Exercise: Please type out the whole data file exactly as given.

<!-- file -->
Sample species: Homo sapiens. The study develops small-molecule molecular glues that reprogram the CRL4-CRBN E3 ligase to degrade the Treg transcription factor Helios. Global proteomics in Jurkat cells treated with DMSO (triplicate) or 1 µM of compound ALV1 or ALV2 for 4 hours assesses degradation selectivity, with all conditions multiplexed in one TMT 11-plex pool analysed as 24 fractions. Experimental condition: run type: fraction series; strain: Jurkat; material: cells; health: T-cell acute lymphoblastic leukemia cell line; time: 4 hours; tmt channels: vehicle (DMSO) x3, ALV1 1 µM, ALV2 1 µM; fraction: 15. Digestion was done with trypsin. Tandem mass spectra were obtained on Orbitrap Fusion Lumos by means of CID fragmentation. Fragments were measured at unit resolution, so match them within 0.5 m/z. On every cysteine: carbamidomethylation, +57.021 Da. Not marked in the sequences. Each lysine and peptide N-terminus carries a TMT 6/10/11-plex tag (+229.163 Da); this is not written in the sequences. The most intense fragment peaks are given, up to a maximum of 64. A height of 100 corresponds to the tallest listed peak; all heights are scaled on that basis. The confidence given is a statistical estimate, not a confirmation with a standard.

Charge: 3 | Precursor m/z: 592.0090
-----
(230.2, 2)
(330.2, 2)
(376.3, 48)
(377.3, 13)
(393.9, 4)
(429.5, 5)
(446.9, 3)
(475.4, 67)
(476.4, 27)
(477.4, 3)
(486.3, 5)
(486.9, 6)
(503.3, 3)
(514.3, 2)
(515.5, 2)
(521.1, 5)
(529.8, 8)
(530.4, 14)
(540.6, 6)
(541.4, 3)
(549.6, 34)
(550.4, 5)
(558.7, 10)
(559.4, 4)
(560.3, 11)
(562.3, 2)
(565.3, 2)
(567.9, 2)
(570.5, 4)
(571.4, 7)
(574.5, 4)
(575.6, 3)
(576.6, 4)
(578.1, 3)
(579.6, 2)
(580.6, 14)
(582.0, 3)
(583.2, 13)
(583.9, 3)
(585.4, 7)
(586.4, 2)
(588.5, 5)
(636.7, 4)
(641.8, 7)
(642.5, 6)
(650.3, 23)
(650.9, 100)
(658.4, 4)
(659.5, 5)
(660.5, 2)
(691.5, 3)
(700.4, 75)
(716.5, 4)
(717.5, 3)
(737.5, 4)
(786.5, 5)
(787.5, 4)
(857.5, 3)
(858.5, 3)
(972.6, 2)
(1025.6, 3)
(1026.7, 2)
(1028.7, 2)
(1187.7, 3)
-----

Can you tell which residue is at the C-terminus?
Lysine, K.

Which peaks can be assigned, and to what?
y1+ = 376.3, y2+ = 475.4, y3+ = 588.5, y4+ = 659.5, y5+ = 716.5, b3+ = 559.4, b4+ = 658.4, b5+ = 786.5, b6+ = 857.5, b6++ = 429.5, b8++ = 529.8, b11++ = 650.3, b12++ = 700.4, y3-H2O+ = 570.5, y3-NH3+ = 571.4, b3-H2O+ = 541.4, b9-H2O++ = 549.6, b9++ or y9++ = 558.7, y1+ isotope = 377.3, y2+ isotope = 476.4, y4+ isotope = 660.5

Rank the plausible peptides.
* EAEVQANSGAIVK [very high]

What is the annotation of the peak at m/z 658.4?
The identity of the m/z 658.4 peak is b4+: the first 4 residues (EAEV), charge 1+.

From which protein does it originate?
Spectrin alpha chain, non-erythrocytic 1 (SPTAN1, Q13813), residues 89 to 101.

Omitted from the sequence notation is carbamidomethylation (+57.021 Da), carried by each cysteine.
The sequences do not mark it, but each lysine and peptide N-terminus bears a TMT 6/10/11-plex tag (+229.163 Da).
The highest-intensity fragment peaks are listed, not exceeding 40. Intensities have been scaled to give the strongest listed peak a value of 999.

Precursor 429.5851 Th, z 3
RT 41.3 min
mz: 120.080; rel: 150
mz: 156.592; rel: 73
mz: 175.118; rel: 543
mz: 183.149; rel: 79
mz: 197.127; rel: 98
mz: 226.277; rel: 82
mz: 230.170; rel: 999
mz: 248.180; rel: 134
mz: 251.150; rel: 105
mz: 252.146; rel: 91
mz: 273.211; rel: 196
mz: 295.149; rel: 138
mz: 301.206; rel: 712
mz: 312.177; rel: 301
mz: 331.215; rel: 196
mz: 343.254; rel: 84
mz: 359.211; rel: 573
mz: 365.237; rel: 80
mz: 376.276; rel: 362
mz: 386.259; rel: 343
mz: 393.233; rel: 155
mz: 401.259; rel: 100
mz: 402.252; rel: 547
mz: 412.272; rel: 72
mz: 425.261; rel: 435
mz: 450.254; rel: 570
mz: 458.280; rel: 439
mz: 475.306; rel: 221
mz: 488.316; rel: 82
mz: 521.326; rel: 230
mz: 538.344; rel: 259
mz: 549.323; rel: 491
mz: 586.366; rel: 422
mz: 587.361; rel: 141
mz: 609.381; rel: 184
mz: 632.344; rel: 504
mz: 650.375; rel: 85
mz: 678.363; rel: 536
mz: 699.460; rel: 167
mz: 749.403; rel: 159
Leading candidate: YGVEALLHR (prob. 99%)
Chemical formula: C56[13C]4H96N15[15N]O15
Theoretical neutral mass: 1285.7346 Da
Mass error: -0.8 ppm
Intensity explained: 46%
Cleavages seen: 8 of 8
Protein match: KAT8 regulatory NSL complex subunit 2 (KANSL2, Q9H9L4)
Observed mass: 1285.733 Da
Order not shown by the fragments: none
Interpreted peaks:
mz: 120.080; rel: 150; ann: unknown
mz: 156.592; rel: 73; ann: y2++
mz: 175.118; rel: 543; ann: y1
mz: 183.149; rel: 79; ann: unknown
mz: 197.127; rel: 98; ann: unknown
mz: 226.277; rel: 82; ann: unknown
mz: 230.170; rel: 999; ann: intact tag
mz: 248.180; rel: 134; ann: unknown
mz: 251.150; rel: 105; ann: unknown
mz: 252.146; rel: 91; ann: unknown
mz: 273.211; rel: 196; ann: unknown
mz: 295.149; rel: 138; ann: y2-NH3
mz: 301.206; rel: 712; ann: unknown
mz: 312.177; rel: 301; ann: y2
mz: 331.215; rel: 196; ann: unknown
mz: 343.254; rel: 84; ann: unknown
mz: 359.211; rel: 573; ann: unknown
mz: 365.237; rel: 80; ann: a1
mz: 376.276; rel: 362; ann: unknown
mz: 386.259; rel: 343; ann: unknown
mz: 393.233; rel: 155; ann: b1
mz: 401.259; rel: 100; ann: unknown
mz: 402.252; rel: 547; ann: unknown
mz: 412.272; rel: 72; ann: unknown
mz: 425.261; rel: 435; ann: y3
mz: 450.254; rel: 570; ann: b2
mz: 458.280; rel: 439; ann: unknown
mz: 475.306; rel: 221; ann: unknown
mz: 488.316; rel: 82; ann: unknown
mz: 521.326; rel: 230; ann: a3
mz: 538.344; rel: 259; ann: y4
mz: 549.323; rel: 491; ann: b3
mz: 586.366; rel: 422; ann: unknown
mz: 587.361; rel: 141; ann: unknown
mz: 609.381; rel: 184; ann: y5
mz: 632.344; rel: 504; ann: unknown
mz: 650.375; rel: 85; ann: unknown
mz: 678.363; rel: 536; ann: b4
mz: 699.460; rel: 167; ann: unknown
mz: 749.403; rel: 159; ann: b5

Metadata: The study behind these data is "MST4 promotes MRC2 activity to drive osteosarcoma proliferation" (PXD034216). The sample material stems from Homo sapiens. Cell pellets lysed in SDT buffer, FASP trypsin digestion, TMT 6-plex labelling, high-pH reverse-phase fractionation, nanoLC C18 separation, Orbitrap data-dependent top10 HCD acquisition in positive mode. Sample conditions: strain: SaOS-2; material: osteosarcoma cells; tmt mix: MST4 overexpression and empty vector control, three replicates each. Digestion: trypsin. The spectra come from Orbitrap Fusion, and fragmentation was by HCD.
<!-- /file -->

Sample species: Homo sapiens. The study develops small-molecule molecular glues that reprogram the CRL4-CRBN E3 ligase to degrade the Treg transcription factor Helios. Global proteomics in Jurkat cells treated with DMSO (triplicate) or 1 µM of compound ALV1 or ALV2 for 4 hours assesses degradation selectivity, with all conditions multiplexed in one TMT 11-plex pool analysed as 24 fractions. Experimental condition: run type: fraction series; strain: Jurkat; material: cells; health: T-cell acute lymphoblastic leukemia cell line; time: 4 hours; tmt channels: vehicle (DMSO) x3, ALV1 1 µM, ALV2 1 µM; fraction: 15. Digestion was done with trypsin. Tandem mass spectra were obtained on Orbitrap Fusion Lumos by means of CID fragmentation. Fragments were measured at unit resolution, so match them within 0.5 m/z. On every cysteine: carbamidomethylation, +57.021 Da. Not marked in the sequences. Each lysine and peptide N-terminus carries a TMT 6/10/11-plex tag (+229.163 Da); this is not written in the sequences. The most intense fragment peaks are given, up to a maximum of 64. A height of 100 corresponds to the tallest listed peak; all heights are scaled on that basis. The confidence given is a statistical estimate, not a confirmation with a standard.

Charge: 3 | Precursor m/z: 592.0090
-----
(230.2, 2)
(330.2, 2)
(376.3, 48)
(377.3, 13)
(393.9, 4)
(429.5, 5)
(446.9, 3)
(475.4, 67)
(476.4, 27)
(477.4, 3)
(486.3, 5)
(486.9, 6)
(503.3, 3)
(514.3, 2)
(515.5, 2)
(521.1, 5)
(529.8, 8)
(530.4, 14)
(540.6, 6)
(541.4, 3)
(549.6, 34)
(550.4, 5)
(558.7, 10)
(559.4, 4)
(560.3, 11)
(562.3, 2)
(565.3, 2)
(567.9, 2)
(570.5, 4)
(571.4, 7)
(574.5, 4)
(575.6, 3)
(576.6, 4)
(578.1, 3)
(579.6, 2)
(580.6, 14)
(582.0, 3)
(583.2, 13)
(583.9, 3)
(585.4, 7)
(586.4, 2)
(588.5, 5)
(636.7, 4)
(641.8, 7)
(642.5, 6)
(650.3, 23)
(650.9, 100)
(658.4, 4)
(659.5, 5)
(660.5, 2)
(691.5, 3)
(700.4, 75)
(716.5, 4)
(717.5, 3)
(737.5, 4)
(786.5, 5)
(787.5, 4)
(857.5, 3)
(858.5, 3)
(972.6, 2)
(1025.6, 3)
(1026.7, 2)
(1028.7, 2)
(1187.7, 3)
-----

Can you tell which residue is at the C-terminus?
Lysine, K.

Which peaks can be assigned, and to what?
y1+ = 376.3, y2+ = 475.4, y3+ = 588.5, y4+ = 659.5, y5+ = 716.5, b3+ = 559.4, b4+ = 658.4, b5+ = 786.5, b6+ = 857.5, b6++ = 429.5, b8++ = 529.8, b11++ = 650.3, b12++ = 700.4, y3-H2O+ = 570.5, y3-NH3+ = 571.4, b3-H2O+ = 541.4, b9-H2O++ = 549.6, b9++ or y9++ = 558.7, y1+ isotope = 377.3, y2+ isotope = 476.4, y4+ isotope = 660.5

Rank the plausible peptides.
* EAEVQANSGAIVK [very high]

What is the annotation of the peak at m/z 658.4?
The identity of the m/z 658.4 peak is b4+: the first 4 residues (EAEV), charge 1+.

From which protein does it originate?
Spectrin alpha chain, non-erythrocytic 1 (SPTAN1, Q13813), residues 89 to 101.

Omitted from the sequence notation is carbamidomethylation (+57.021 Da), carried by each cysteine.
The sequences do not mark it, but each lysine and peptide N-terminus bears a TMT 6/10/11-plex tag (+229.163 Da).
The highest-intensity fragment peaks are listed, not exceeding 40. Intensities have been scaled to give the strongest listed peak a value of 999.

Precursor 429.5851 Th, z 3
RT 41.3 min
mz: 120.080; rel: 150
mz: 156.592; rel: 73
mz: 175.118; rel: 543
mz: 183.149; rel: 79
mz: 197.127; rel: 98
mz: 226.277; rel: 82
mz: 230.170; rel: 999
mz: 248.180; rel: 134
mz: 251.150; rel: 105
mz: 252.146; rel: 91
mz: 273.211; rel: 196
mz: 295.149; rel: 138
mz: 301.206; rel: 712
mz: 312.177; rel: 301
mz: 331.215; rel: 196
mz: 343.254; rel: 84
mz: 359.211; rel: 573
mz: 365.237; rel: 80
mz: 376.276; rel: 362
mz: 386.259; rel: 343
mz: 393.233; rel: 155
mz: 401.259; rel: 100
mz: 402.252; rel: 547
mz: 412.272; rel: 72
mz: 425.261; rel: 435
mz: 450.254; rel: 570
mz: 458.280; rel: 439
mz: 475.306; rel: 221
mz: 488.316; rel: 82
mz: 521.326; rel: 230
mz: 538.344; rel: 259
mz: 549.323; rel: 491
mz: 586.366; rel: 422
mz: 587.361; rel: 141
mz: 609.381; rel: 184
mz: 632.344; rel: 504
mz: 650.375; rel: 85
mz: 678.363; rel: 536
mz: 699.460; rel: 167
mz: 749.403; rel: 159
Leading candidate: YGVEALLHR (prob. 99%)
Chemical formula: C56[13C]4H96N15[15N]O15
Theoretical neutral mass: 1285.7346 Da
Mass error: -0.8 ppm
Intensity explained: 46%
Cleavages seen: 8 of 8
Protein match: KAT8 regulatory NSL complex subunit 2 (KANSL2, Q9H9L4)
Observed mass: 1285.733 Da
Order not shown by the fragments: none
Interpreted peaks:
mz: 120.080; rel: 150; ann: unknown
mz: 156.592; rel: 73; ann: y2++
mz: 175.118; rel: 543; ann: y1
mz: 183.149; rel: 79; ann: unknown
mz: 197.127; rel: 98; ann: unknown
mz: 226.277; rel: 82; ann: unknown
mz: 230.170; rel: 999; ann: intact tag
mz: 248.180; rel: 134; ann: unknown
mz: 251.150; rel: 105; ann: unknown
mz: 252.146; rel: 91; ann: unknown
mz: 273.211; rel: 196; ann: unknown
mz: 295.149; rel: 138; ann: y2-NH3
mz: 301.206; rel: 712; ann: unknown
mz: 312.177; rel: 301; ann: y2
mz: 331.215; rel: 196; ann: unknown
mz: 343.254; rel: 84; ann: unknown
mz: 359.211; rel: 573; ann: unknown
mz: 365.237; rel: 80; ann: a1
mz: 376.276; rel: 362; ann: unknown
mz: 386.259; rel: 343; ann: unknown
mz: 393.233; rel: 155; ann: b1
mz: 401.259; rel: 100; ann: unknown
mz: 402.252; rel: 547; ann: unknown
mz: 412.272; rel: 72; ann: unknown
mz: 425.261; rel: 435; ann: y3
mz: 450.254; rel: 570; ann: b2
mz: 458.280; rel: 439; ann: unknown
mz: 475.306; rel: 221; ann: unknown
mz: 488.316; rel: 82; ann: unknown
mz: 521.326; rel: 230; ann: a3
mz: 538.344; rel: 259; ann: y4
mz: 549.323; rel: 491; ann: b3
mz: 586.366; rel: 422; ann: unknown
mz: 587.361; rel: 141; ann: unknown
mz: 609.381; rel: 184; ann: y5
mz: 632.344; rel: 504; ann: unknown
mz: 650.375; rel: 85; ann: unknown
mz: 678.363; rel: 536; ann: b4
mz: 699.460; rel: 167; ann: unknown
mz: 749.403; rel: 159; ann: b5

Metadata: The study behind these data is "MST4 promotes MRC2 activity to drive osteosarcoma proliferation" (PXD034216). The sample material stems from Homo sapiens. Cell pellets lysed in SDT buffer, FASP trypsin digestion, TMT 6-plex labelling, high-pH reverse-phase fractionation, nanoLC C18 separation, Orbitrap data-dependent top10 HCD acquisition in positive mode. Sample conditions: strain: SaOS-2; material: osteosarcoma cells; tmt mix: MST4 overexpression and empty vector control, three replicates each. Digestion: trypsin. The spectra come from Orbitrap Fusion, and fragmentation was by HCD.